The judge highlighted the trust issue when determining the tariff and also added: “I must have regard to the fact that the elderly are terrified by offending of this kind”. Indeed. At the time we started escorting friends home, helped fit safety chains. A real terror inhabited the streets where before there had been nothing but security.

So we have all been victims of this one crime. Of course the left-for dead 77 year old will have lasting mental scars in spite of a remarkable physical recovery. We have all lost a sense of trust: are we really going to CRB check cleaning ladies? And it wouldn’t have prevented this crime anyway.

For many our comfortable community will no longer be so much taken for granted.

Any good outcomes? Recognition of the bravery of the local councillor who discovered the battered pensioner – only now did we learn that she had been terrified the assailant was still in the house. Recognition of the relentless work of the police – much of it tedious, boring and forensic that built a cast iron case to be deployed if she changed her guilty plea.

And some vicarious pride in the judicial system that – even after 464 days – finally locked away an evil person that we had known.


Justice is failing the victim

A bad day in court

Crown Court Cardiff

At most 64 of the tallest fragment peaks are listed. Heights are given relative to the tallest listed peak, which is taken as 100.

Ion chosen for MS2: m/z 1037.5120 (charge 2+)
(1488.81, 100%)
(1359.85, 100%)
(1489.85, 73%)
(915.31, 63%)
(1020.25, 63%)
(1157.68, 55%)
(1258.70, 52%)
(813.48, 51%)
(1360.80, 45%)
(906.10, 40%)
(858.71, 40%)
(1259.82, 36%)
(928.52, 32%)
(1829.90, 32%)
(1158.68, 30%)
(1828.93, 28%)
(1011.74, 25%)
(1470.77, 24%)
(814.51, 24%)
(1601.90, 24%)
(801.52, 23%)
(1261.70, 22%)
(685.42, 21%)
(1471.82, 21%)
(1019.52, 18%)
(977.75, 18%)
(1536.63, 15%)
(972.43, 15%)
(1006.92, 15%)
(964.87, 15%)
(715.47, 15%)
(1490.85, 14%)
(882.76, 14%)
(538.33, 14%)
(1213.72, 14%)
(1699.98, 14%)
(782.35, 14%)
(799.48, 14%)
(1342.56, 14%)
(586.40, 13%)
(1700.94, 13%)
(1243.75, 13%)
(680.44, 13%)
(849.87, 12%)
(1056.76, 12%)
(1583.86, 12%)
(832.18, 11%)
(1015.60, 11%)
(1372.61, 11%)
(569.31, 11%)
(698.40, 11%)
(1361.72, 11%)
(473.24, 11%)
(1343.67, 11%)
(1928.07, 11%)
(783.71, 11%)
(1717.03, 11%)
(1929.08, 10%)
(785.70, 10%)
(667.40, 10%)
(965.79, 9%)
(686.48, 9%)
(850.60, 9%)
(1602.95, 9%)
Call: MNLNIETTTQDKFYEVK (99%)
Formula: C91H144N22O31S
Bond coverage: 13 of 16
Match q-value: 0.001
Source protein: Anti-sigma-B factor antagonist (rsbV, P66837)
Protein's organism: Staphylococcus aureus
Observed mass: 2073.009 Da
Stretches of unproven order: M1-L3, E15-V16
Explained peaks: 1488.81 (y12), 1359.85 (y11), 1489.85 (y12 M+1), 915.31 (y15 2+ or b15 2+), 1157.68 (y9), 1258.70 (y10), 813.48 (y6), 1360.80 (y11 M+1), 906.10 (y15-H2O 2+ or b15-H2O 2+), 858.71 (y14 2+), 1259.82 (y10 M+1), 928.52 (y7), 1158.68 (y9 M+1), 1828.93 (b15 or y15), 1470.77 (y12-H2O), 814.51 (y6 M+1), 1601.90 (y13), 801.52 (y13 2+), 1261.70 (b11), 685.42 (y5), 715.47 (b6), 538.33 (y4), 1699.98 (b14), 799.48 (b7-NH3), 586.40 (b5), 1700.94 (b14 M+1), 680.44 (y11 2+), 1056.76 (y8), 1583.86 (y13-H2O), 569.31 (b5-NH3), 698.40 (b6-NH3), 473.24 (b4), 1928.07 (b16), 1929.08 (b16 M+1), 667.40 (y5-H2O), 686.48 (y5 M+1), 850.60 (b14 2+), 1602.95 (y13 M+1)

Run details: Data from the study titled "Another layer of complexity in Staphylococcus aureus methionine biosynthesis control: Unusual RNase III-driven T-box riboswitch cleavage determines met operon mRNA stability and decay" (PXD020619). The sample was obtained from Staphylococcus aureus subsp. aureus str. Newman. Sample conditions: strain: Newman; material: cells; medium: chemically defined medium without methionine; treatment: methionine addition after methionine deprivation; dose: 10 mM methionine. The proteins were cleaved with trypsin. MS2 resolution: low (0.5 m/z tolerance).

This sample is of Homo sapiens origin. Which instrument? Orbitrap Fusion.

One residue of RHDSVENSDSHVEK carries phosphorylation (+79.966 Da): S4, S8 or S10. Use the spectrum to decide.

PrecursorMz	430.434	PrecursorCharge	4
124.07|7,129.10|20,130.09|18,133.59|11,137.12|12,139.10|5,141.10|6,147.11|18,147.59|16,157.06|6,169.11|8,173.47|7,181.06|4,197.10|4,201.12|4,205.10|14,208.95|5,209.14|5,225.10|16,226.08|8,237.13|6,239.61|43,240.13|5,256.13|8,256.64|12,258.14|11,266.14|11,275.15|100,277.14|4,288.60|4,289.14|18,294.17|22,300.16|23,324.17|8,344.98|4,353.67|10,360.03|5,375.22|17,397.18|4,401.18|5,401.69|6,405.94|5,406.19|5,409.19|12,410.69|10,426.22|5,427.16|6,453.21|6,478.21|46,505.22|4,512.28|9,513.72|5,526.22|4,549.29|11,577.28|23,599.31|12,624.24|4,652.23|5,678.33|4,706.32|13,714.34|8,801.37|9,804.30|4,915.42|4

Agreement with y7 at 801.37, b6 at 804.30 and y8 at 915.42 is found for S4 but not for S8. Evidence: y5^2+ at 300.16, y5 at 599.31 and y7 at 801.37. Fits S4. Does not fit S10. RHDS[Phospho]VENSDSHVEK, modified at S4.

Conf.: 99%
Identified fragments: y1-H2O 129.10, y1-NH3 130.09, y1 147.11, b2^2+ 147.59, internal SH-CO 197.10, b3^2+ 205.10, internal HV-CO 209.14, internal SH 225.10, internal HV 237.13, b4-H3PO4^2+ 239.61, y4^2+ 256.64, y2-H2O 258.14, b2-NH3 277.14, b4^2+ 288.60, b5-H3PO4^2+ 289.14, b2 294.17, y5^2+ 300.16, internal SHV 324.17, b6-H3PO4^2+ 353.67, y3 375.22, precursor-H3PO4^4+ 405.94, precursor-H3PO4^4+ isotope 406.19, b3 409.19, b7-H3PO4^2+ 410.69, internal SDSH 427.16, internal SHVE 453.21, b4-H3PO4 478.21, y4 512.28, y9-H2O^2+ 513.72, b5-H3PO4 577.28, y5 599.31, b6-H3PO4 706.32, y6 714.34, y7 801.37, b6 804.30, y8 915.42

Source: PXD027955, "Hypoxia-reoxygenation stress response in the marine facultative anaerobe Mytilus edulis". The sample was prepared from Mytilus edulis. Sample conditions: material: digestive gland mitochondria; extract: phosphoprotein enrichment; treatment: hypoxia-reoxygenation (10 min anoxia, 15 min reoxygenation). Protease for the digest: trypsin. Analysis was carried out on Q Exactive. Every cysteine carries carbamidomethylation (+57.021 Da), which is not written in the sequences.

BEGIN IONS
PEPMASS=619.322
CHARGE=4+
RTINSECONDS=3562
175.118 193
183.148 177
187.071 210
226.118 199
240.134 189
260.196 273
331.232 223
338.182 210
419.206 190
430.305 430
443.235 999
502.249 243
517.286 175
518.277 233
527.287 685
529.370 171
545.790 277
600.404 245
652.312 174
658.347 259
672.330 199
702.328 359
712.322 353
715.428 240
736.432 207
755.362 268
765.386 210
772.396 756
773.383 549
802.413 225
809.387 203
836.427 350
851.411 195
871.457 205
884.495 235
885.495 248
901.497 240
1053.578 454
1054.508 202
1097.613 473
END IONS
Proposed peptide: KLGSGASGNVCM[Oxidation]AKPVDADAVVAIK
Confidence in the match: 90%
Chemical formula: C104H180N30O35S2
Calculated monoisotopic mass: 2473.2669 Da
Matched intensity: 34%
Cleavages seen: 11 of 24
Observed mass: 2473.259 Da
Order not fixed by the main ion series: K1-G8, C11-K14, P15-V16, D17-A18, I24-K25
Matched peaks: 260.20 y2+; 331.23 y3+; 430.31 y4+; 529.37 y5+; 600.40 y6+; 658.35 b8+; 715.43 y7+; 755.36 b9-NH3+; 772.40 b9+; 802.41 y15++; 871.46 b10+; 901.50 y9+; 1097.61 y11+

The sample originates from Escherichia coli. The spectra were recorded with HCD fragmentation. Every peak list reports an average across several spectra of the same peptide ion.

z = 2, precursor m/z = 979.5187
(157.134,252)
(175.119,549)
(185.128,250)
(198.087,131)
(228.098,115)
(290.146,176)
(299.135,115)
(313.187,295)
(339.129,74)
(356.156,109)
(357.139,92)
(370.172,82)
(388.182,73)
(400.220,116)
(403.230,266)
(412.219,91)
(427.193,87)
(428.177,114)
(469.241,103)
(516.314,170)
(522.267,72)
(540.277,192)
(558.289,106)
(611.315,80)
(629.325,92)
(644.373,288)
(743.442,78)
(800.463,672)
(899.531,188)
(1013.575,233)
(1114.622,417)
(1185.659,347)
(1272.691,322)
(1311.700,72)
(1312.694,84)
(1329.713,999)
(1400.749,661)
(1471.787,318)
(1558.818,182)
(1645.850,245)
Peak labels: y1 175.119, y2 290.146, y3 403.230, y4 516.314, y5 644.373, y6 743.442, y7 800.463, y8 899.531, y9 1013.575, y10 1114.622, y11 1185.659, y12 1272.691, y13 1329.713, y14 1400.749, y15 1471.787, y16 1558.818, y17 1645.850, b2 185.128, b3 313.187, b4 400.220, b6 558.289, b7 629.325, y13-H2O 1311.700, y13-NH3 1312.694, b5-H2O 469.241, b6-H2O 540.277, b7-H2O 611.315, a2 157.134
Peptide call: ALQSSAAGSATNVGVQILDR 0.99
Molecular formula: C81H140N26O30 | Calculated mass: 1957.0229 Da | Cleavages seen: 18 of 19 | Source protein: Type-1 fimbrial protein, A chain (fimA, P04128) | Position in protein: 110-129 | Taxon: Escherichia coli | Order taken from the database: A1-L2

Crown Court Cardiff

When your ex-cleaning lady attempts to murder a neighbour – who is in her late seventies – it is difficult not to be at least a little bit interested. The fact that we were directly involved in the event itself makes it difficult to be disinterested. So, since March 2008, I’ve been following the case.
It was the middle of last year when hearings began in earnest, the accused spending some time in the Caswell Clinic secure unit being assessed for her mental state (a cost of £100,000 per person per year has been mentioned but I have no corroboration of that) but eventually pleading guilty to the charge of attempted murder. Most reported Court of Appeal decisions support sentences of at least 8 years imprisonment for this offence and often much longer. She had also admitted to charges relating to theft and use of the victim’s credit card.
Until yesterday the same judge had heard – at his insistence – every hearing and only agreed to them when the same team of CPS and defendant’s barristers and lawyers could be present. He has adopted – rightly one suspects in view of the possible impact of an appeal against sentencing – a rigorous approach to every aspect, most recently insisting that at the sentencing hearing – to be held yesterday – he would personally hear the expert testimony from both prosecuting and defence psychiatrists. This inevitably built in delays particularly when this summer’s break scuppered an earlier hearing date.
So yesterday was the day. Every one assembled. No absent psychiatrists. All pre-sentencing reports from probation service etc to hand. Because number one court at Cardiff is so old, the judge kindly agreed to relatives and friends of the victim sitting in the jurors’ seats so that we could see and hear clearly what was happening.